19. Program conditions should be clearly identified and distinguished from other measures in program documents. Tables for quantitative performance criteria and indicative targets are already required and are a standard part of Fund practice. All structural conditionality is also routinely identified in all UFR staff reports. An effective means of doing so is to include tables listing all quantitative and structural performance criteria, indicative targets, prior actions and structural benchmarks. If the authorities wish to list measures that are not conditionality, these should be listed separately and identified as part of the authorities' reform agenda. The status of all past performance criteria, indicative targets, prior actions, and structural benchmarks should also be reported, and discussed in more detail for unmet or delayed conditions. This can also be done in tabular form.

20. Bank - Fund collaboration. A discussion of collaboration with other multilaterals, in particular the World Bank, has also become a requirement of UFR staff reports where applicable. While much of this information should be contained in the new World Bank Relations Annex, particularly relevant information should be brought into the main staff report. Special attention should be focused on where conditionality under an earlier Fund-supported program has been discontinued but where the measures remain relevant and are being monitored by the Bank or other multilaterals. Staff reports should also discuss how the Bank- and Fund-supported programs have been coordinated - for example, where the Fund macro framework has been modified to accommodate Bank reform programs, where reforms under a Bank-supported program have been chosen and sequenced to contribute to Fund-supported program goals, etc. Monitoring responsibilities of the multilateral institutions should be clearly delineated, while bearing in mind that the Fund bears the ultimate responsibility for establishing and monitoring its conditionality. ("See Annex I of "Strengthening IMF-World Bank Collaboration on Country Programs and Conditionality—Progress Report"" -, 2002 for a more detailed discussion).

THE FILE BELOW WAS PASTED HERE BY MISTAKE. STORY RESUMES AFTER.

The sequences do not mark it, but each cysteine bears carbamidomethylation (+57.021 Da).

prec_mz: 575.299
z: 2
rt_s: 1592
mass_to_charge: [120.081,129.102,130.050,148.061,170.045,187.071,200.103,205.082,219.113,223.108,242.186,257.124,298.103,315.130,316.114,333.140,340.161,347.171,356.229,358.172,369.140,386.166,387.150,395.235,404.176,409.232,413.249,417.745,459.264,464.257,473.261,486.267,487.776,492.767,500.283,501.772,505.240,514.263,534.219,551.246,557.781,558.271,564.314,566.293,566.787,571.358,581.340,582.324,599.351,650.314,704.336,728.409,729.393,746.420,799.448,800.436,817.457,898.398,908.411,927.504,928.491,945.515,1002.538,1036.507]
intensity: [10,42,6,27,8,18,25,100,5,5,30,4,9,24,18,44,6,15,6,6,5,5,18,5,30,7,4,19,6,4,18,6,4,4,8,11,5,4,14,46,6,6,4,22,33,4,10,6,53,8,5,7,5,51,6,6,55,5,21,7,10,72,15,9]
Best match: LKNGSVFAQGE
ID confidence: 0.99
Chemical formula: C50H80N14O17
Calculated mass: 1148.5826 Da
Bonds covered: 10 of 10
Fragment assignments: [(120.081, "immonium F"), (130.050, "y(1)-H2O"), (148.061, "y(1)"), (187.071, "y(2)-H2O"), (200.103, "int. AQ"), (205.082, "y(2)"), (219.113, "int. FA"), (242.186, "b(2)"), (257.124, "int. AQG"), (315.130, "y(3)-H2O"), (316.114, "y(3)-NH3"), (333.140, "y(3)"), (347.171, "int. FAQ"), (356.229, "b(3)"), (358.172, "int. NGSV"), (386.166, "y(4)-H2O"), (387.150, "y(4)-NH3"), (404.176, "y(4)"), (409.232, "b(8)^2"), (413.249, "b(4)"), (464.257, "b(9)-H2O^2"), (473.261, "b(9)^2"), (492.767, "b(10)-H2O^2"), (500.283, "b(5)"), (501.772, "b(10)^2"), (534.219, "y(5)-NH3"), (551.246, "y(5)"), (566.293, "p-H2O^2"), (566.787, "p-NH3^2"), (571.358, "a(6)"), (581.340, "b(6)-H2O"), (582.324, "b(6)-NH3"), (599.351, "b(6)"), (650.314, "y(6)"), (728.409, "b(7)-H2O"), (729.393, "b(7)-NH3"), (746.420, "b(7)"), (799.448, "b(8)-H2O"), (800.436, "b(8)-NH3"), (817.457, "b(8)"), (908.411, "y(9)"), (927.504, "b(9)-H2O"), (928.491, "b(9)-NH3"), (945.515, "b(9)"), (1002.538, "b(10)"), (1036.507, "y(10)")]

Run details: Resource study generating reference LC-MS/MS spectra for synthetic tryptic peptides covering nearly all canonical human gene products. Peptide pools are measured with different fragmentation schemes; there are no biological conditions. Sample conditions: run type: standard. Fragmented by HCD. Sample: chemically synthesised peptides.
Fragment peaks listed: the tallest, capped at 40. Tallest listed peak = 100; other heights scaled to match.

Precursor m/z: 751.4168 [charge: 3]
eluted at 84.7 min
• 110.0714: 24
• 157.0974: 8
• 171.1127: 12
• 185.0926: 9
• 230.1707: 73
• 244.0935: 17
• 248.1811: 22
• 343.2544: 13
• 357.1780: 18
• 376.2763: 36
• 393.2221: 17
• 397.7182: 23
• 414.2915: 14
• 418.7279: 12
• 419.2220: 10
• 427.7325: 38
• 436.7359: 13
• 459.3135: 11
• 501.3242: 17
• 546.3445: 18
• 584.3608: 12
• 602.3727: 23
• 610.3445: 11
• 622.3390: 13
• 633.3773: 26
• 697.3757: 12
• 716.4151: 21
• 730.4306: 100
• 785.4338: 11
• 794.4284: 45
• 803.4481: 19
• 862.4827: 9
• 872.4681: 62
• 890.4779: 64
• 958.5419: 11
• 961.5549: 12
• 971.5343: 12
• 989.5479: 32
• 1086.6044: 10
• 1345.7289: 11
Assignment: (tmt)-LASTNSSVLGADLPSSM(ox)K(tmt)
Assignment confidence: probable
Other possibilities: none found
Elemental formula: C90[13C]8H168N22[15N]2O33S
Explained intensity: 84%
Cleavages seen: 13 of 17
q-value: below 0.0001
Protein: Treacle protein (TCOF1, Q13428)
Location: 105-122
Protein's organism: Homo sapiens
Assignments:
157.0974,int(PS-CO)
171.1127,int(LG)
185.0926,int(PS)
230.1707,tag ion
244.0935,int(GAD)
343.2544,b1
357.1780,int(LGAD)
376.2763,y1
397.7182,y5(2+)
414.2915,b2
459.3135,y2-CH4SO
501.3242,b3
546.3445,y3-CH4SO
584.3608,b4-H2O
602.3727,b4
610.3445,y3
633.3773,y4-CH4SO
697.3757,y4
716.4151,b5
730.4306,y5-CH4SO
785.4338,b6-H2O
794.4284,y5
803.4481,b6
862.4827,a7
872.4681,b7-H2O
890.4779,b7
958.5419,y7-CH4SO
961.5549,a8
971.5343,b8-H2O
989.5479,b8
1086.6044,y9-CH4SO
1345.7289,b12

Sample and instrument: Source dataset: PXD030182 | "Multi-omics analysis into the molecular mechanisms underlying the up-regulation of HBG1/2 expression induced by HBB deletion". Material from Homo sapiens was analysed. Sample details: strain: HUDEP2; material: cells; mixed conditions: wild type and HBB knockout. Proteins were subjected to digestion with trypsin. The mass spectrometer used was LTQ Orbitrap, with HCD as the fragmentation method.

Public Affairs    Media Relations
E-mail: E-mail:
Fax: 202-623-6278 Phone: 202-623-7100